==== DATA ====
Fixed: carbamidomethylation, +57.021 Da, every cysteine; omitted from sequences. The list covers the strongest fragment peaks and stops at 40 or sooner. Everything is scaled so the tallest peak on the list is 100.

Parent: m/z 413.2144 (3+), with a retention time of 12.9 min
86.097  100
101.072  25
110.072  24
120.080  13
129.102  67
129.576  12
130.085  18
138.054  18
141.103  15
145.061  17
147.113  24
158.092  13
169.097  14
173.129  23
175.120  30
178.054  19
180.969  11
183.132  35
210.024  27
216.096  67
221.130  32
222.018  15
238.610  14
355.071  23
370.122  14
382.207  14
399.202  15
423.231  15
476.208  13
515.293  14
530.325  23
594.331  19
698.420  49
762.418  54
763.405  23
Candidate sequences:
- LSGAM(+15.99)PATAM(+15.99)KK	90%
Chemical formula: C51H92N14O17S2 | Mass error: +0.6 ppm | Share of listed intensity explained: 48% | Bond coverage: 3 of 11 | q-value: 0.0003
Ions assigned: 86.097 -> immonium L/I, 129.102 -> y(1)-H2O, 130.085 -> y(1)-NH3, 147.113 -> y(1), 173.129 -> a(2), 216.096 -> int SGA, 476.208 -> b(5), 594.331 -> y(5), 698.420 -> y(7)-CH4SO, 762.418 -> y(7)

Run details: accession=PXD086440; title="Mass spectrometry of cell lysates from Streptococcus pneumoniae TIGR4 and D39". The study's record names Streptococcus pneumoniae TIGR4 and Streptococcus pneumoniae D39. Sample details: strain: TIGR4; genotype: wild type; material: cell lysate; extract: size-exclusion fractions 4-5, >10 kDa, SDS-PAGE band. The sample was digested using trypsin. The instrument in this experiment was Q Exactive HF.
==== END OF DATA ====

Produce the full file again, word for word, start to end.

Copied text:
Fixed: carbamidomethylation, +57.021 Da, every cysteine; omitted from sequences. The list covers the strongest fragment peaks and stops at 40 or sooner. Everything is scaled so the tallest peak on the list is 100.

Parent: m/z 413.2144 (3+), with a retention time of 12.9 min
86.097  100
101.072  25
110.072  24
120.080  13
129.102  67
129.576  12
130.085  18
138.054  18
141.103  15
145.061  17
147.113  24
158.092  13
169.097  14
173.129  23
175.120  30
178.054  19
180.969  11
183.132  35
210.024  27
216.096  67
221.130  32
222.018  15
238.610  14
355.071  23
370.122  14
382.207  14
399.202  15
423.231  15
476.208  13
515.293  14
530.325  23
594.331  19
698.420  49
762.418  54
763.405  23
Candidate sequences:
- LSGAM(+15.99)PATAM(+15.99)KK	90%
Chemical formula: C51H92N14O17S2 | Mass error: +0.6 ppm | Share of listed intensity explained: 48% | Bond coverage: 3 of 11 | q-value: 0.0003
Ions assigned: 86.097 -> immonium L/I, 129.102 -> y(1)-H2O, 130.085 -> y(1)-NH3, 147.113 -> y(1), 173.129 -> a(2), 216.096 -> int SGA, 476.208 -> b(5), 594.331 -> y(5), 698.420 -> y(7)-CH4SO, 762.418 -> y(7)

Run details: accession=PXD086440; title="Mass spectrometry of cell lysates from Streptococcus pneumoniae TIGR4 and D39". The study's record names Streptococcus pneumoniae TIGR4 and Streptococcus pneumoniae D39. Sample details: strain: TIGR4; genotype: wild type; material: cell lysate; extract: size-exclusion fractions 4-5, >10 kDa, SDS-PAGE band. The sample was digested using trypsin. The instrument in this experiment was Q Exactive HF.